Global Markets Overview: Middle East
By Anna Webb, Analyst at the York IFS Global Market Telegraph
From 22 September to 6 October 2020
Kuwait’s main equity index (Boursa Kuwait Premier Market) was amongst the top Middle Eastern performers heading into the second half of September, having gained nearly 6% in the first three weeks of the month following increases in banking shares including Kuwait Finance House KSCP and National Bank of Kuwait SAKP[i]. However, this has been somewhat reversed in the last week finishing the month 2.2% up[ii]. Index provider MSCI Inc.’s review of its benchmarks coming in November is expected to be a key area of focus driving the Kuwaiti markets heading into Q4 2020, with Kuwait potentially on course for inclusion in the MSCI’s emerging markets index. Stock market indices in Abu Dhabi, Saudi Arabia and Bahrain made gains while those in Dubai, Egypt and Qatar traded lower1.
PwC Middle East’s research looking at the performance of the Gulf index’s in H1 2020 revealed how Covid-19 eradicated gains from positive IPOs in the first few months of the year[iii]. Liquidity was also highlighted as a key concern for Gulf CFOs, with the spotlight being shone on debt funding as equity funding remains an extremely vulnerable market and low interest rates increase debt affordability, although this is balanced with blanket credit rating downgrades. The US presidential election in November and the end of the Brexit transition period could both accelerate IPO issuances to get ahead of this volatility, although this is balanced with weak earnings in H1 2020 which could put the brakes on plans.
Khalifa Haftar, the renegade general and commander of the armed forces who is seeking to control Libya, has announced his forces will lift the blockade on oilfields and ports that has been in place for 18 months to allow the resumption of production and exports from the North African state which would lead to a much less frictional crude oil market[iv]. This follows a controversial agreement made with a senior member of the UN-recognised Governor of National Accord which Haftar has been attempting to overthrow.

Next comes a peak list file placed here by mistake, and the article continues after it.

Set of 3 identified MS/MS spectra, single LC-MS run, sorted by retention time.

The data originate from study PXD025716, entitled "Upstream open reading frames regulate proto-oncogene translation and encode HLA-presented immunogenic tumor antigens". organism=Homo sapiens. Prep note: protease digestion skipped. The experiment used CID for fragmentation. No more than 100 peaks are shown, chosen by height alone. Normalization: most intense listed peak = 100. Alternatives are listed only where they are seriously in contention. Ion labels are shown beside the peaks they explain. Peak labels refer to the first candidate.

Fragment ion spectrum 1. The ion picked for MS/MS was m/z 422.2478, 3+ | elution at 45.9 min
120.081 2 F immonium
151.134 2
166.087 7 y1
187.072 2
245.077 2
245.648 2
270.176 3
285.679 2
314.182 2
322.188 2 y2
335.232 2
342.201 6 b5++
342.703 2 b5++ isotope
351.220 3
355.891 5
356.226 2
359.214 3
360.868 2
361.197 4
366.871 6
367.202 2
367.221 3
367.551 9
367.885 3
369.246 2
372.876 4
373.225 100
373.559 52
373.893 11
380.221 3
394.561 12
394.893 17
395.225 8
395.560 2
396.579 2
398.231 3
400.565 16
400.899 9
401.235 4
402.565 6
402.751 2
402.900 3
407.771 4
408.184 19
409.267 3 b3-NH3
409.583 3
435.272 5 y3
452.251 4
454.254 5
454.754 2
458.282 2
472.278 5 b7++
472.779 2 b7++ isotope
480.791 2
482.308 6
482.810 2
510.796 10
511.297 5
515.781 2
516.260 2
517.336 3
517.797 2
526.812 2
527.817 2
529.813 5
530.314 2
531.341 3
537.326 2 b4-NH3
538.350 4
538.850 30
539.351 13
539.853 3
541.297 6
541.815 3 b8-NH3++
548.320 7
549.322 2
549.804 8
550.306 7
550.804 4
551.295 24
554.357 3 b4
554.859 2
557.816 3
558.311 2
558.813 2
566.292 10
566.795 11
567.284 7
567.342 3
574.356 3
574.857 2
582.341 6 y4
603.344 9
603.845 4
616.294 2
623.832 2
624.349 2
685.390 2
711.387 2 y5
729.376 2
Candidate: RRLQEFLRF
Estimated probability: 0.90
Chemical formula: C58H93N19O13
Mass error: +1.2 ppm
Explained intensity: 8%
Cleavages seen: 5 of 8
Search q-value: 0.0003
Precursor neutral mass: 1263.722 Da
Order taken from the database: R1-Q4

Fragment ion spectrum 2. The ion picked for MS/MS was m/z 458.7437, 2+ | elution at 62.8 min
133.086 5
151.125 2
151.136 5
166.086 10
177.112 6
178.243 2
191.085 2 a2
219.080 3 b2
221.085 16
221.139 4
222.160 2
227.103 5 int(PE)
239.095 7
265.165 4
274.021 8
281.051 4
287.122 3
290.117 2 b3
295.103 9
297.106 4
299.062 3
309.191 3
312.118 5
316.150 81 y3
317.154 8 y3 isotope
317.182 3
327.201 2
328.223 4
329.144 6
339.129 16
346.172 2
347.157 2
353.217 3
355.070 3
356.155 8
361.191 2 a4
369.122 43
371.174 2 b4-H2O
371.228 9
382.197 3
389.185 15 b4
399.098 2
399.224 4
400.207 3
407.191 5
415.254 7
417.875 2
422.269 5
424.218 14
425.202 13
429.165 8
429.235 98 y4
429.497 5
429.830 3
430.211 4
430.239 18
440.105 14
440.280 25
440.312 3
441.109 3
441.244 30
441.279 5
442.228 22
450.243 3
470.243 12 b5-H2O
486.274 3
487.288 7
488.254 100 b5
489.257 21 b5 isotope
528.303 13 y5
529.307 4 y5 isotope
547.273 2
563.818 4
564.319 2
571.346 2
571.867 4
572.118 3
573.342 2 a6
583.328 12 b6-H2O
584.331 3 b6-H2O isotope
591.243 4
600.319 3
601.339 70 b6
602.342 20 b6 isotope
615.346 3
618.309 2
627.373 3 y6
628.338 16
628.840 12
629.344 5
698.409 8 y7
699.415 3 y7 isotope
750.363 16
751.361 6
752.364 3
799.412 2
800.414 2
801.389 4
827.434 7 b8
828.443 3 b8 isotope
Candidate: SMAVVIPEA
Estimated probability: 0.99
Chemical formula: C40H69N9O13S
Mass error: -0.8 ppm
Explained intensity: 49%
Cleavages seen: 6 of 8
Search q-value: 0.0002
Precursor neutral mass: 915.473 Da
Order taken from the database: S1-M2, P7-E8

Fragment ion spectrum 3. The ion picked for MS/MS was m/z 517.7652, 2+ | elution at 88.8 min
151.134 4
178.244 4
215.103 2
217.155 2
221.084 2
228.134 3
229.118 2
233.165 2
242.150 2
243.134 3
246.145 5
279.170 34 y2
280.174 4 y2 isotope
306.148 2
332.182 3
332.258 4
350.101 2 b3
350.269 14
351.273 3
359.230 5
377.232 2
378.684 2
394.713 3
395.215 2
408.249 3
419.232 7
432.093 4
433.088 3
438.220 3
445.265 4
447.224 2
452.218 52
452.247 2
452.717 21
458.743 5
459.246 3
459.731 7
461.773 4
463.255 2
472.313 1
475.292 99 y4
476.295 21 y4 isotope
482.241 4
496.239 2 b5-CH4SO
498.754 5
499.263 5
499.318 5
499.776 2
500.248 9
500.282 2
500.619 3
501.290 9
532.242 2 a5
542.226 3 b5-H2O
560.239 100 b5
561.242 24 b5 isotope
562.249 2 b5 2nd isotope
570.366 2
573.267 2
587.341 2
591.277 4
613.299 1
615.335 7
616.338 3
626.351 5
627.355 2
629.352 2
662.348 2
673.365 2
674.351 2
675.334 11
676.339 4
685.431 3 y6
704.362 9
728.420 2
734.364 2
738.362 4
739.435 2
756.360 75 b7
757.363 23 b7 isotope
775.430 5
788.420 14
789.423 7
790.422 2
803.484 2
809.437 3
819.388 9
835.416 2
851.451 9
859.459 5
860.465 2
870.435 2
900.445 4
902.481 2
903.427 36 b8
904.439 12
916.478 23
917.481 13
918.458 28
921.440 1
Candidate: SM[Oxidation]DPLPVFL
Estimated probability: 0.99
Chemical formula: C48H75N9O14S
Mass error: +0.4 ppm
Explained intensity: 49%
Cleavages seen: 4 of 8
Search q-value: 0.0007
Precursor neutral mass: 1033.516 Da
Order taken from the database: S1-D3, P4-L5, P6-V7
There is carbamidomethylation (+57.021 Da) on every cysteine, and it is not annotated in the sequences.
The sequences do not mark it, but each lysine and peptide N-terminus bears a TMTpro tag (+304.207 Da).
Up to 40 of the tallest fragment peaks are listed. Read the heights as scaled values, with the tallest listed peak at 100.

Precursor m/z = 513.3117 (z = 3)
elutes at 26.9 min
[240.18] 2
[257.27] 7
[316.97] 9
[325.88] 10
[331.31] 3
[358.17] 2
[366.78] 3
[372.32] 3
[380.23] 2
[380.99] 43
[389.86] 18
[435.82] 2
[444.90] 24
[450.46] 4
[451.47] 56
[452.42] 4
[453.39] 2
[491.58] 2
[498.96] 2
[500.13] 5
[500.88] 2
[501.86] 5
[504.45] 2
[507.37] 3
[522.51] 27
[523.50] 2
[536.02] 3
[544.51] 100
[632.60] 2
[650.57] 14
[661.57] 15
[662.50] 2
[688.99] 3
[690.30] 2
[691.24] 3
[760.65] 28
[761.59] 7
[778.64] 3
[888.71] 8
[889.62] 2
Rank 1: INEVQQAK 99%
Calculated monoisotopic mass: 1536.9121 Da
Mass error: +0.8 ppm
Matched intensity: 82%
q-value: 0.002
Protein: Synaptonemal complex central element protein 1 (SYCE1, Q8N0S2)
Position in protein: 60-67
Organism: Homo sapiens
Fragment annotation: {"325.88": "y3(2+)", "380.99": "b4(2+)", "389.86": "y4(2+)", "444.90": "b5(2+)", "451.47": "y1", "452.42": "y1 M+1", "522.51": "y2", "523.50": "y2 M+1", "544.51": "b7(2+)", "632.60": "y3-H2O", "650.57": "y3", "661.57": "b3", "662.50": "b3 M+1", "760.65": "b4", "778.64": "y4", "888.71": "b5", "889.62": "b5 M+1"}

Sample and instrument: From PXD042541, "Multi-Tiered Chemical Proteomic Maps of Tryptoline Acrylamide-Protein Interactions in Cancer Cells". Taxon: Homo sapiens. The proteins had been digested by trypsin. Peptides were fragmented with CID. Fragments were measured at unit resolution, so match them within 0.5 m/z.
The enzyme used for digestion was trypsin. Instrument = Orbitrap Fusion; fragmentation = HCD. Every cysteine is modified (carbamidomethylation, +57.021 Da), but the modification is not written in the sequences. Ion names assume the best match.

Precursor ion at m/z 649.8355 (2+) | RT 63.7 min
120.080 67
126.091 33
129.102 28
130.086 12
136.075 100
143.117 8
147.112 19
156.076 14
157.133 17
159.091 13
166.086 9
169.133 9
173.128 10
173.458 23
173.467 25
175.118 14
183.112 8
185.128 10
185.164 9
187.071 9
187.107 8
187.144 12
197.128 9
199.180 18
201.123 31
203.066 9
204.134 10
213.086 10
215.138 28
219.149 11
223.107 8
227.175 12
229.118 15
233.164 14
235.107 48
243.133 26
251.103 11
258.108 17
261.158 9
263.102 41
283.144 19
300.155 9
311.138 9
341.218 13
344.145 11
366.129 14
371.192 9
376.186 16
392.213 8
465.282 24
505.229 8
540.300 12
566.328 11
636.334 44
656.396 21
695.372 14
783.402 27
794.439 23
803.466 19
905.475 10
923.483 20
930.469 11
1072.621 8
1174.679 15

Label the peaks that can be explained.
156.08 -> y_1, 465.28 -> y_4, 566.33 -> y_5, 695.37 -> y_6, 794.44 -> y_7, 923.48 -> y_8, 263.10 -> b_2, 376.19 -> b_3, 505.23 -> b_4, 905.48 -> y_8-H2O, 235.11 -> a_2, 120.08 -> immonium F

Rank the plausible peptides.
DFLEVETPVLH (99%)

Although this is a positive step in the proxy war that has emerged between the Middle East and Libya, analysts remain sceptical about how freely oil will move out of Libya following the agreement. Production rises will be dependent on the reopening of the key Sirte Basin oil area, however the National Oil Corporation (dominant Libyan state-owned oil company) refuse to restart operations until the Russian mercenary group, Wagner, leave the area[v] which seems highly unlikely and could halt the re-opening of oil production here. This leaves investors cautious and the impact of this is not expected to feed through to the markets until Libya provides reassurance this political move will result in increased crude oil production.
This article was first published in University of York Investment and Finance Society's Global Market Telegraph (GMT) Edition 9.1 in early October 2020.
[i] https://www.bloomberg.com/news/articles/2020-09-20/kuwaiti-banks-push-index-higher-to-lead-mideast-gains-inside-em [ii] https://www.bloomberg.com/quote/KWSEPM:IND [iii] https://www.pwc.com/m1/en/publications/capital-markets-watch.html [iv] https://www.ft.com/content/6c179166-06ff-461d-a539-e74cfccdb5c7 [v] https://www.ft.com/content/d20b8fe9-f1f8-41b6-99dd-545143f205cf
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